Volume s1-27, Issue 6
  • ISSN: 0002-9637
  • E-ISSN: 1476-1645


On October 22, 1945, a 29 year old mestizo Salvadorean who had been working on the Isthmus of Panama for a year, despondent over a love affair, slashed his wrists and jumped off a 40 foot cliff. Necropsy disclosed that death was due to trauma to the brain, spinal cord, and liver.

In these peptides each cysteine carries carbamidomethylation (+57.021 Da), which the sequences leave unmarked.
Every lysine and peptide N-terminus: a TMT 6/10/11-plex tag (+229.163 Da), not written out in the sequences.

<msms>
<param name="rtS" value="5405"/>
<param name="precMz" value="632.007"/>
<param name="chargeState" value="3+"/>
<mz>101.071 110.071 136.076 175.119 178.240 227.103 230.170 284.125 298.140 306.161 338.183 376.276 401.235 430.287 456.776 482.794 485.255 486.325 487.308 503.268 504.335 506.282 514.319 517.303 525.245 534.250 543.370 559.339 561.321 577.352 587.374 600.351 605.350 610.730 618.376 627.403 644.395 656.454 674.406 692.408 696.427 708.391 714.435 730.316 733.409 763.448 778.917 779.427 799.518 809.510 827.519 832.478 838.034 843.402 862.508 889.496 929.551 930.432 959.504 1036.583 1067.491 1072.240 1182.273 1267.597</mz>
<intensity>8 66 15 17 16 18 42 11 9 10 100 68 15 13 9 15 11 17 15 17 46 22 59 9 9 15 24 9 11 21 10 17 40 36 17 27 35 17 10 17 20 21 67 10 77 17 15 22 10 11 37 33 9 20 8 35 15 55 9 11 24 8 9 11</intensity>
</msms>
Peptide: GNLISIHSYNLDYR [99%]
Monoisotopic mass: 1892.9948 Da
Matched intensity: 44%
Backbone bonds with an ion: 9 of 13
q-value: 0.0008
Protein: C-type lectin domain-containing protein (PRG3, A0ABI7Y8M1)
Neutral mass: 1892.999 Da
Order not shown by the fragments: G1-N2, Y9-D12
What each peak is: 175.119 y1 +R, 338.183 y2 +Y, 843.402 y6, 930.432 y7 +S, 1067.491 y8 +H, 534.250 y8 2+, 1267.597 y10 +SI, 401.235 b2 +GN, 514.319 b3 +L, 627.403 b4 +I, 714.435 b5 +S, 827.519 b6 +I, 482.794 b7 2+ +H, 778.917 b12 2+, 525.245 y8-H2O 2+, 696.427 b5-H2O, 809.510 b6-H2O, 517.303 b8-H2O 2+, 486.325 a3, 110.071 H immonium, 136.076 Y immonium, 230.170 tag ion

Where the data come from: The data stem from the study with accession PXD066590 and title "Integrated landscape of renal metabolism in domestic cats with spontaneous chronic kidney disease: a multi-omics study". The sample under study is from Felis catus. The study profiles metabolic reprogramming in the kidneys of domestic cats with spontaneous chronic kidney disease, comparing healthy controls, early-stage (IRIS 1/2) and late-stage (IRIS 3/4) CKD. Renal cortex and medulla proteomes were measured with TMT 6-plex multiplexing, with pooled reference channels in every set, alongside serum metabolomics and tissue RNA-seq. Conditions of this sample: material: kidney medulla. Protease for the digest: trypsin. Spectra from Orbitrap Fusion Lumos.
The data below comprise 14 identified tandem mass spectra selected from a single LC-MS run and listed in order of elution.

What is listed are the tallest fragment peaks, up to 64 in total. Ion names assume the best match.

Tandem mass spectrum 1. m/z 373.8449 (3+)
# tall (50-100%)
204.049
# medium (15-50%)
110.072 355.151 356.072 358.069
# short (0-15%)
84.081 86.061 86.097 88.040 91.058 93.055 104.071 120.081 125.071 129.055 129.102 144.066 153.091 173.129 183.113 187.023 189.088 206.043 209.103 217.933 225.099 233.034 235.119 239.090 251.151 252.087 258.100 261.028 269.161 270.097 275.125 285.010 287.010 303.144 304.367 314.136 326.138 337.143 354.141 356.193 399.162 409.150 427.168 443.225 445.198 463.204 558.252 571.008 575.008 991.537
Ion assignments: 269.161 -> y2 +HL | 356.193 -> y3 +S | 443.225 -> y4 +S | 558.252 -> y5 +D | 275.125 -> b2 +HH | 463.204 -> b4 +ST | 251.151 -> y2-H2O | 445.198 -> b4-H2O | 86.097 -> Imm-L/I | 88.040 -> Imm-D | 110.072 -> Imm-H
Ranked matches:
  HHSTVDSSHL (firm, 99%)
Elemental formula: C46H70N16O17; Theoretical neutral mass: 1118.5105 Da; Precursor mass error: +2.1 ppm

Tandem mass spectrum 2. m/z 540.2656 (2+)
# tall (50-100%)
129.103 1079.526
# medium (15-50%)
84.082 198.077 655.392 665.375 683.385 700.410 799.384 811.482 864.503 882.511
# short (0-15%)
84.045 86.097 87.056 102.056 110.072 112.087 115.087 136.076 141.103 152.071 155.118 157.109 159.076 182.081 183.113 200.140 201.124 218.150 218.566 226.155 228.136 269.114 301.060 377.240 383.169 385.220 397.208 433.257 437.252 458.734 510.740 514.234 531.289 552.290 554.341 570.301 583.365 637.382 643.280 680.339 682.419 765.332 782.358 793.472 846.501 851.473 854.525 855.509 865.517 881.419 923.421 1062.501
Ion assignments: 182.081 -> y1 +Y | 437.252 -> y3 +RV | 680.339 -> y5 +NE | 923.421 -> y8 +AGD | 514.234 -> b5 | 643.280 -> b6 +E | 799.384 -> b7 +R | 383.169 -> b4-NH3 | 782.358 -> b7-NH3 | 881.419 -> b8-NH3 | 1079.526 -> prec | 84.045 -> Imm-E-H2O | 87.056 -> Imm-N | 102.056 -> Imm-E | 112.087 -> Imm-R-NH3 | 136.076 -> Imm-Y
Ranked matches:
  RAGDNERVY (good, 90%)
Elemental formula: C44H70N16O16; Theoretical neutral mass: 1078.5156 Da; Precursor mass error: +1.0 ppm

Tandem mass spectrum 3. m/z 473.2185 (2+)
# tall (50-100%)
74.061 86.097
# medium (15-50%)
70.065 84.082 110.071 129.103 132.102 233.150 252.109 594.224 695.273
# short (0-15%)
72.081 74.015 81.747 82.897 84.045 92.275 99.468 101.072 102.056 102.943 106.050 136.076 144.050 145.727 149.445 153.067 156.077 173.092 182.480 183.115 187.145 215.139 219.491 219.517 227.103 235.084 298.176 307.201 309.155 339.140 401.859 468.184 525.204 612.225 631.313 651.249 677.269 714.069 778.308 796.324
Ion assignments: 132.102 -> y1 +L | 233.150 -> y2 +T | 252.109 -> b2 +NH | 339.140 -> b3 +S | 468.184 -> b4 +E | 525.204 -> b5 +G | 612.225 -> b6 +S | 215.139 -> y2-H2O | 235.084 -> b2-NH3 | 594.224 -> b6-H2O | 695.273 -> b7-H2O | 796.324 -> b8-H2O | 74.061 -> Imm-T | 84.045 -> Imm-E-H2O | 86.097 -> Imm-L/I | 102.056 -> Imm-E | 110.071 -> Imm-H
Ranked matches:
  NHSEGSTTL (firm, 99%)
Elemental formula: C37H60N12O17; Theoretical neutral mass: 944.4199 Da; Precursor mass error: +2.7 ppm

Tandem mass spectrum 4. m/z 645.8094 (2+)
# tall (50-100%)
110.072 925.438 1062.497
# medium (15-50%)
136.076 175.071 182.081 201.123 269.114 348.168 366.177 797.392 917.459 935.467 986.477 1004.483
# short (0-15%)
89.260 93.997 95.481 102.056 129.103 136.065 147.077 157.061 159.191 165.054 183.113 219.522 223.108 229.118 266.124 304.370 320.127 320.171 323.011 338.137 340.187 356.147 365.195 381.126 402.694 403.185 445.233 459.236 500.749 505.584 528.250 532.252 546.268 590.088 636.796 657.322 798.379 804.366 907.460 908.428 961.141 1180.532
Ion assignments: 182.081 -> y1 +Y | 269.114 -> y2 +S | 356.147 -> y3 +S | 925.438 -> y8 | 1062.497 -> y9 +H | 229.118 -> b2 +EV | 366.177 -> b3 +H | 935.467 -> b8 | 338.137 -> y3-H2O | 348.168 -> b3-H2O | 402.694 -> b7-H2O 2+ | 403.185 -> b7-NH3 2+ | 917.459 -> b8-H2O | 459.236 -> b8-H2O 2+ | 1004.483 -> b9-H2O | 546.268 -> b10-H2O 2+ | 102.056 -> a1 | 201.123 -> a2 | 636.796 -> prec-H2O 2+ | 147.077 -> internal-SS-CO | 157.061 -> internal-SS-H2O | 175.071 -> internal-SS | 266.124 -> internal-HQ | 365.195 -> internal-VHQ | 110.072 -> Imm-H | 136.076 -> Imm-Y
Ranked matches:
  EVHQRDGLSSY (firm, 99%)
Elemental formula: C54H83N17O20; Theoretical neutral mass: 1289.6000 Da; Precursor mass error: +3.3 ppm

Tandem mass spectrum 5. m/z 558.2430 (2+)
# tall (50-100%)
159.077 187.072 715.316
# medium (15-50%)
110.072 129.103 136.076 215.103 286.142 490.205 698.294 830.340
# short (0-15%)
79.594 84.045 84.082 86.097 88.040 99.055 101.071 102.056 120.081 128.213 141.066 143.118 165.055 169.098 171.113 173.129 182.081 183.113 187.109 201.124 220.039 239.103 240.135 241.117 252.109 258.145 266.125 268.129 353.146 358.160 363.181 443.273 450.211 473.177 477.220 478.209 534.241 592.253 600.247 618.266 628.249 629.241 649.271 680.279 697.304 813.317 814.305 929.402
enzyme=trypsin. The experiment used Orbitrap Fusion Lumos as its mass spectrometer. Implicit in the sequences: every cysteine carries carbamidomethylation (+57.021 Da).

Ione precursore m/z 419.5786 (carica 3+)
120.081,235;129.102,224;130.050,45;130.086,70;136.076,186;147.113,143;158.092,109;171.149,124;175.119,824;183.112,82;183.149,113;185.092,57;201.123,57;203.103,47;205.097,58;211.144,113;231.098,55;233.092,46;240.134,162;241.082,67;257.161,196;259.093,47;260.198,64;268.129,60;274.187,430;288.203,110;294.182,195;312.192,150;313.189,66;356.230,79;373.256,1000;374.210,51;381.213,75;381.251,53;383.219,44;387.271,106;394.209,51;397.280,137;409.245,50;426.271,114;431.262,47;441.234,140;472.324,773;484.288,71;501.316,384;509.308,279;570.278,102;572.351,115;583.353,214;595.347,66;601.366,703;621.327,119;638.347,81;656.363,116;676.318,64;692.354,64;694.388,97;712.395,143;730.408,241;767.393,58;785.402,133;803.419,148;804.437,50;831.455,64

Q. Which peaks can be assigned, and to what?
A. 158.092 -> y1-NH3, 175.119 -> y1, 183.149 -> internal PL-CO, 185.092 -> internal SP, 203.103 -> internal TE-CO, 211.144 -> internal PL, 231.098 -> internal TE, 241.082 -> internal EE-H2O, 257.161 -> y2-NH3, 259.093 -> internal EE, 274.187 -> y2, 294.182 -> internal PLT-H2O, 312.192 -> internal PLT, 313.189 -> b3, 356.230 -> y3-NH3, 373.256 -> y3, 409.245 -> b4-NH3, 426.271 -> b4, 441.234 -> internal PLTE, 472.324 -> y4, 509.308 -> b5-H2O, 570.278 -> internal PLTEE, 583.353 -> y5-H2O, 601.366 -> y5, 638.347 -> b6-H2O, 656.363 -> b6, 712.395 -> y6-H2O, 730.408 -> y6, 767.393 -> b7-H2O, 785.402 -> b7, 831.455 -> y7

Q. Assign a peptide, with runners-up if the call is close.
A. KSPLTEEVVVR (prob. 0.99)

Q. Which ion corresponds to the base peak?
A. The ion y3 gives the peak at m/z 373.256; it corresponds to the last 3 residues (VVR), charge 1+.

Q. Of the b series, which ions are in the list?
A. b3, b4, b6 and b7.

The heart weighed 350 grams and grossly appeared normal. In a section taken from the left ventricular wall was a cyst-like structure measuring 54 × 96 microns composed of closely packed fusiform bodies each measuring 1 × 5 microns (Figure 1). Two hundred and seventy parasites could be counted in one focal plane under oil immersion objective. Each tiny body contained a small basophilic nucleus and slightly eosinophilic cytoplasm. No distinct capsule was seen There was no striation of the limiting membrane and no trabeculae divided the cyst.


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